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Conversations with famous philosophers

A work colleague pointed me to this interesting set of videos with some famous philosophers. There were taken from the series In-Depth and preseverd by Open Culture. Worth a look. It includes interviews like

  1. Herbert Marcuse on the Frankfurt School
  2. Bernard Williams on the Spell of Linguistic Philosophy
  3. Bernard Williams on Descartes
  4. Miles Burnyeat on Plato
  5. Martha Nussbaum on Aristotle
  6. Anthony Kenny on Medieval Philosophy
  7. Iris Murdoch on Philosophy and Literature
  8. Geoffrey Warnock on Kant
  9. J.P. Stern on Nietzsche
  10. Hubert Dreyfus on Husserl and Heidegger
  11. Anthony Quinton on Spinoza and Leibniz
  12. Peter Singer on Hegel and Marx
  13. Michael Ayers on Locke and Berkeley
  14. John Passmore on Hume
  15. Sidney Morgenbesser on the Pragmatists
  16. A.J. Ayer on logical Positivism
  17. A.J. Ayer on Frege and Russell
  18. John Searle on the Philosophy of Language
  19. Anthony Quinton on Wittgenstein
  20. John Searle on Wittgenstein
  21. Hilary Putnam on the Philosophy of Science
  22. Frederick Copelston on Schopenhauer

Cory Doctorow has an interesting take on Amazon and Audible

I found an interesting article by Cory Doctorow over at Locus Mag where he is talking about Audible, Comixology, Amazon and Doctorows First Law. He doesn’t care much for DRM and I actually agree with him wholeheartedly on this, it doesn’t work, it has never proved effective and you are basically telling your customers you think they are thieves, it seems counter productive.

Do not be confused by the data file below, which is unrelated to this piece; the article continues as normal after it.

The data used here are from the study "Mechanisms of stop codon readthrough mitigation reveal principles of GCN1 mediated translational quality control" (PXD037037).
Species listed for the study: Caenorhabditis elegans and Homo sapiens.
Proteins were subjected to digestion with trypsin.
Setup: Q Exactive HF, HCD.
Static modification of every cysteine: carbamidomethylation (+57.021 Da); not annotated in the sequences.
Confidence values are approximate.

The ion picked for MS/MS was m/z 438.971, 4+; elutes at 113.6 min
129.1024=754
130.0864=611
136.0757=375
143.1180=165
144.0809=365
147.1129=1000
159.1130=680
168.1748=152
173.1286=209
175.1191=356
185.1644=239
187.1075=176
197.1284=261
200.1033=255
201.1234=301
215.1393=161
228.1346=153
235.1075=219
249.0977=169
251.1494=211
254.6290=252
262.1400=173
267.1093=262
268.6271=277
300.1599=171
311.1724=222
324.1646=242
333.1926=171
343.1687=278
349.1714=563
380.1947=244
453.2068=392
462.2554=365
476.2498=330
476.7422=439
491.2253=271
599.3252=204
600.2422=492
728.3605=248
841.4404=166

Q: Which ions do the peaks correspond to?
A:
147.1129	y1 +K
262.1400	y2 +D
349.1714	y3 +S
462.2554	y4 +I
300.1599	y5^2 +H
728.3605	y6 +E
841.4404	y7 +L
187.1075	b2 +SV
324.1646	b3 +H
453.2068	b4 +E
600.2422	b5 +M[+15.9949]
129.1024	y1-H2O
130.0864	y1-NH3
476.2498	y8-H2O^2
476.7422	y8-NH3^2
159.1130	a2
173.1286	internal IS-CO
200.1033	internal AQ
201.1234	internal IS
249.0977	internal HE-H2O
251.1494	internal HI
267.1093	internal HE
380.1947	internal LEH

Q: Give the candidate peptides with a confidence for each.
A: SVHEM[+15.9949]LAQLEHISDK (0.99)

I think he is basically right about about his concerns over DRM on Kindles and Audible books and the Audible DRM particularly annoys me personally. He notes that …

Anyone who believes that Audible would hesitate to use its market power to extract additional profit at the expense of its suppliers – that is, writers and publishers – is delusional. Not because Audible is evil, but because it is a for-profit corporation that is seeking to maximize its gain. The lesson of Hachette is that Amazon plays hardball when it can, and the more leverage Amazon has over its suppliers, the more it will use that leverage to its suppliers’ detriment.

I’m not sure this is completely true. Amazon certainly has a lot of leverage, but it isn’t infinite. If nothing else, if they squeeze their supplier to hard their supplier will no longer be in a position to supply to them because they have gone out of business. This isn’t exactly something you want to be known for doing to your suppliers. There are other brakes on such behavior as well. Customers are a fickle bunch, and they will buy on price, but not always and eventually they will manage to annoy them sufficiently.
Time will tell I suppose. I have found Amazon pretty reasonable to work with so far. At least for the magazine, they don’t care if I distribute with someone else as well, although they offer incentives not too, they don’t force DRM on the titles, and they offer me a pretty sizable cut of the sale price. They also charge nothing up front, so they are taking on all the costs of hosting and indexing the volume for free. I’m sure the cost is tiny per volume for them and there is an economy of scale involved, but I couldn’t do it myself and their cut of 0 sales is still $0.